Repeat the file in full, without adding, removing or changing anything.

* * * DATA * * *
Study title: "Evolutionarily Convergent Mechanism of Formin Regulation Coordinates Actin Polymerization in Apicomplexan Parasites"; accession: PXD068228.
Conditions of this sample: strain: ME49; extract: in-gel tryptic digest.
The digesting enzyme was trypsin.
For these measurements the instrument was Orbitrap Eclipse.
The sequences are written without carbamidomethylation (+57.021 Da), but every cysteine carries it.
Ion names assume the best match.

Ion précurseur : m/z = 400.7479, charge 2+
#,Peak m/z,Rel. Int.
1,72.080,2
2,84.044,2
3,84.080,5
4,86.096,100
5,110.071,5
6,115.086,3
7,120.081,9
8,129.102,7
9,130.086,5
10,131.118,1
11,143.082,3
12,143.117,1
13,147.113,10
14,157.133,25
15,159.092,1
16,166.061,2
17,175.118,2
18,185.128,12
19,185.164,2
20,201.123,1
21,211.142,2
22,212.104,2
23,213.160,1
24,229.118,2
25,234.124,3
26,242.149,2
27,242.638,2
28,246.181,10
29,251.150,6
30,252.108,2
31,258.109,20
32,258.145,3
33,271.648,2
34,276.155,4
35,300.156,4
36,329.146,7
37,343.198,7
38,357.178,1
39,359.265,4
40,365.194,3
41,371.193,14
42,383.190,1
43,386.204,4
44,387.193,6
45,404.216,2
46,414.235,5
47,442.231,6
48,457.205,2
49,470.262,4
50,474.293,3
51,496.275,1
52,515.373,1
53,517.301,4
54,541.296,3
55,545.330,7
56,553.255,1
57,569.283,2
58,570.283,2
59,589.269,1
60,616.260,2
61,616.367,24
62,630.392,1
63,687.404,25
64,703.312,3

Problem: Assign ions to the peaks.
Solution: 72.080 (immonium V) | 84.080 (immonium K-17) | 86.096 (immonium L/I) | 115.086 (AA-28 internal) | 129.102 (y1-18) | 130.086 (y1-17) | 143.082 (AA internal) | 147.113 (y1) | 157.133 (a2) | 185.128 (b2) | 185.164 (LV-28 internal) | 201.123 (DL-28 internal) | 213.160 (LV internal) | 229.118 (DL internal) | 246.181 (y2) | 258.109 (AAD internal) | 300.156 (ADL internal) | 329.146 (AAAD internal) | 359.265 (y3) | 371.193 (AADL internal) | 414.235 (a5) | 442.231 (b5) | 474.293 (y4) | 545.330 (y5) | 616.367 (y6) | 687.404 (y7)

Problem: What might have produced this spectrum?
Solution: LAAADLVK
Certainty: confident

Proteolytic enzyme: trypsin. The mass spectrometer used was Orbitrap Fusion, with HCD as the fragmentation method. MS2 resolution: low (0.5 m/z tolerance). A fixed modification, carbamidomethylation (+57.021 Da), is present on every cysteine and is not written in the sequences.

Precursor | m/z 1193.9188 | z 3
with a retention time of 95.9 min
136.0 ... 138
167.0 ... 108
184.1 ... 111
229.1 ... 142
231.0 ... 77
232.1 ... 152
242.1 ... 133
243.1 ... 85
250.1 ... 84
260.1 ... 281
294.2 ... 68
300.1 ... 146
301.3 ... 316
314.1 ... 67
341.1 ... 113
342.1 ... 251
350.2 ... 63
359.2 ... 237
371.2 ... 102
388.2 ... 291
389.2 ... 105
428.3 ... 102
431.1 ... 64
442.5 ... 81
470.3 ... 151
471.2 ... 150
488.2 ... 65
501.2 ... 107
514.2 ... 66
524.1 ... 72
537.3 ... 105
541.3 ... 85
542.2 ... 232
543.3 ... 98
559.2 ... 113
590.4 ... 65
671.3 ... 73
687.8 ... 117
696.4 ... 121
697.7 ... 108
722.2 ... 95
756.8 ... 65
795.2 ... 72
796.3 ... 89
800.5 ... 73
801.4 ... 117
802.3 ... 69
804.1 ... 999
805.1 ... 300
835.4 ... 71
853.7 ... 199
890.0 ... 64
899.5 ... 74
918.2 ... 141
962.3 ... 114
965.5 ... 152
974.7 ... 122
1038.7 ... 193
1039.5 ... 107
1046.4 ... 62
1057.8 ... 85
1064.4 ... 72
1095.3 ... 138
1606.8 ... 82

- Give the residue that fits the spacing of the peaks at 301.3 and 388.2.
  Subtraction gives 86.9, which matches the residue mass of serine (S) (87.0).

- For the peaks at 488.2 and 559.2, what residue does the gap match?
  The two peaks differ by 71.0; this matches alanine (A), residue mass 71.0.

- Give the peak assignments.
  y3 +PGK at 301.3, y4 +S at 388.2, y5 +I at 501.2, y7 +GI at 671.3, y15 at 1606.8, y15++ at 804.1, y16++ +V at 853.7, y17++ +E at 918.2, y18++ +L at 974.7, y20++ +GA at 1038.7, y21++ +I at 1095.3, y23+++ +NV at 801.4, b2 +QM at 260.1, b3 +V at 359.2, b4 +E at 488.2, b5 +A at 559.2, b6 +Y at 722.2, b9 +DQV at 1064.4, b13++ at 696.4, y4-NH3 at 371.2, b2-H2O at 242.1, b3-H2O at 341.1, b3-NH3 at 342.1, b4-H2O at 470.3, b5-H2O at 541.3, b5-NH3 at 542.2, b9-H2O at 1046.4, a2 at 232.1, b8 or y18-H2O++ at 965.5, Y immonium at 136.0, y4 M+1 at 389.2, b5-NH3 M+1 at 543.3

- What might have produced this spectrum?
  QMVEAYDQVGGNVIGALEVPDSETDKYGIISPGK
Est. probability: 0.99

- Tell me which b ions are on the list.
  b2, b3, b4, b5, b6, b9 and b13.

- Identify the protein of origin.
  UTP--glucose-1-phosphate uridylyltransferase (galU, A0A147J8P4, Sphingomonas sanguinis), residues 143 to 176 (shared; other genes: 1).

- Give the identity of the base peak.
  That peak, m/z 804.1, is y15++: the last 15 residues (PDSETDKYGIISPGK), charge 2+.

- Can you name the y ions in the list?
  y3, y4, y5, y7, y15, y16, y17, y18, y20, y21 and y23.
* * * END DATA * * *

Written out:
Study title: "Evolutionarily Convergent Mechanism of Formin Regulation Coordinates Actin Polymerization in Apicomplexan Parasites"; accession: PXD068228.
Conditions of this sample: strain: ME49; extract: in-gel tryptic digest.
The digesting enzyme was trypsin.
For these measurements the instrument was Orbitrap Eclipse.
The sequences are written without carbamidomethylation (+57.021 Da), but every cysteine carries it.
Ion names assume the best match.

Ion précurseur : m/z = 400.7479, charge 2+
#,Peak m/z,Rel. Int.
1,72.080,2
2,84.044,2
3,84.080,5
4,86.096,100
5,110.071,5
6,115.086,3
7,120.081,9
8,129.102,7
9,130.086,5
10,131.118,1
11,143.082,3
12,143.117,1
13,147.113,10
14,157.133,25
15,159.092,1
16,166.061,2
17,175.118,2
18,185.128,12
19,185.164,2
20,201.123,1
21,211.142,2
22,212.104,2
23,213.160,1
24,229.118,2
25,234.124,3
26,242.149,2
27,242.638,2
28,246.181,10
29,251.150,6
30,252.108,2
31,258.109,20
32,258.145,3
33,271.648,2
34,276.155,4
35,300.156,4
36,329.146,7
37,343.198,7
38,357.178,1
39,359.265,4
40,365.194,3
41,371.193,14
42,383.190,1
43,386.204,4
44,387.193,6
45,404.216,2
46,414.235,5
47,442.231,6
48,457.205,2
49,470.262,4
50,474.293,3
51,496.275,1
52,515.373,1
53,517.301,4
54,541.296,3
55,545.330,7
56,553.255,1
57,569.283,2
58,570.283,2
59,589.269,1
60,616.260,2
61,616.367,24
62,630.392,1
63,687.404,25
64,703.312,3

Problem: Assign ions to the peaks.
Solution: 72.080 (immonium V) | 84.080 (immonium K-17) | 86.096 (immonium L/I) | 115.086 (AA-28 internal) | 129.102 (y1-18) | 130.086 (y1-17) | 143.082 (AA internal) | 147.113 (y1) | 157.133 (a2) | 185.128 (b2) | 185.164 (LV-28 internal) | 201.123 (DL-28 internal) | 213.160 (LV internal) | 229.118 (DL internal) | 246.181 (y2) | 258.109 (AAD internal) | 300.156 (ADL internal) | 329.146 (AAAD internal) | 359.265 (y3) | 371.193 (AADL internal) | 414.235 (a5) | 442.231 (b5) | 474.293 (y4) | 545.330 (y5) | 616.367 (y6) | 687.404 (y7)

Problem: What might have produced this spectrum?
Solution: LAAADLVK
Certainty: confident

Proteolytic enzyme: trypsin. The mass spectrometer used was Orbitrap Fusion, with HCD as the fragmentation method. MS2 resolution: low (0.5 m/z tolerance). A fixed modification, carbamidomethylation (+57.021 Da), is present on every cysteine and is not written in the sequences.

Precursor | m/z 1193.9188 | z 3
with a retention time of 95.9 min
136.0 ... 138
167.0 ... 108
184.1 ... 111
229.1 ... 142
231.0 ... 77
232.1 ... 152
242.1 ... 133
243.1 ... 85
250.1 ... 84
260.1 ... 281
294.2 ... 68
300.1 ... 146
301.3 ... 316
314.1 ... 67
341.1 ... 113
342.1 ... 251
350.2 ... 63
359.2 ... 237
371.2 ... 102
388.2 ... 291
389.2 ... 105
428.3 ... 102
431.1 ... 64
442.5 ... 81
470.3 ... 151
471.2 ... 150
488.2 ... 65
501.2 ... 107
514.2 ... 66
524.1 ... 72
537.3 ... 105
541.3 ... 85
542.2 ... 232
543.3 ... 98
559.2 ... 113
590.4 ... 65
671.3 ... 73
687.8 ... 117
696.4 ... 121
697.7 ... 108
722.2 ... 95
756.8 ... 65
795.2 ... 72
796.3 ... 89
800.5 ... 73
801.4 ... 117
802.3 ... 69
804.1 ... 999
805.1 ... 300
835.4 ... 71
853.7 ... 199
890.0 ... 64
899.5 ... 74
918.2 ... 141
962.3 ... 114
965.5 ... 152
974.7 ... 122
1038.7 ... 193
1039.5 ... 107
1046.4 ... 62
1057.8 ... 85
1064.4 ... 72
1095.3 ... 138
1606.8 ... 82

- Give the residue that fits the spacing of the peaks at 301.3 and 388.2.
  Subtraction gives 86.9, which matches the residue mass of serine (S) (87.0).

- For the peaks at 488.2 and 559.2, what residue does the gap match?
  The two peaks differ by 71.0; this matches alanine (A), residue mass 71.0.

- Give the peak assignments.
  y3 +PGK at 301.3, y4 +S at 388.2, y5 +I at 501.2, y7 +GI at 671.3, y15 at 1606.8, y15++ at 804.1, y16++ +V at 853.7, y17++ +E at 918.2, y18++ +L at 974.7, y20++ +GA at 1038.7, y21++ +I at 1095.3, y23+++ +NV at 801.4, b2 +QM at 260.1, b3 +V at 359.2, b4 +E at 488.2, b5 +A at 559.2, b6 +Y at 722.2, b9 +DQV at 1064.4, b13++ at 696.4, y4-NH3 at 371.2, b2-H2O at 242.1, b3-H2O at 341.1, b3-NH3 at 342.1, b4-H2O at 470.3, b5-H2O at 541.3, b5-NH3 at 542.2, b9-H2O at 1046.4, a2 at 232.1, b8 or y18-H2O++ at 965.5, Y immonium at 136.0, y4 M+1 at 389.2, b5-NH3 M+1 at 543.3

- What might have produced this spectrum?
  QMVEAYDQVGGNVIGALEVPDSETDKYGIISPGK
Est. probability: 0.99

- Tell me which b ions are on the list.
  b2, b3, b4, b5, b6, b9 and b13.

- Identify the protein of origin.
  UTP--glucose-1-phosphate uridylyltransferase (galU, A0A147J8P4, Sphingomonas sanguinis), residues 143 to 176 (shared; other genes: 1).

- Give the identity of the base peak.
  That peak, m/z 804.1, is y15++: the last 15 residues (PDSETDKYGIISPGK), charge 2+.

- Can you name the y ions in the list?
  y3, y4, y5, y7, y15, y16, y17, y18, y20, y21 and y23.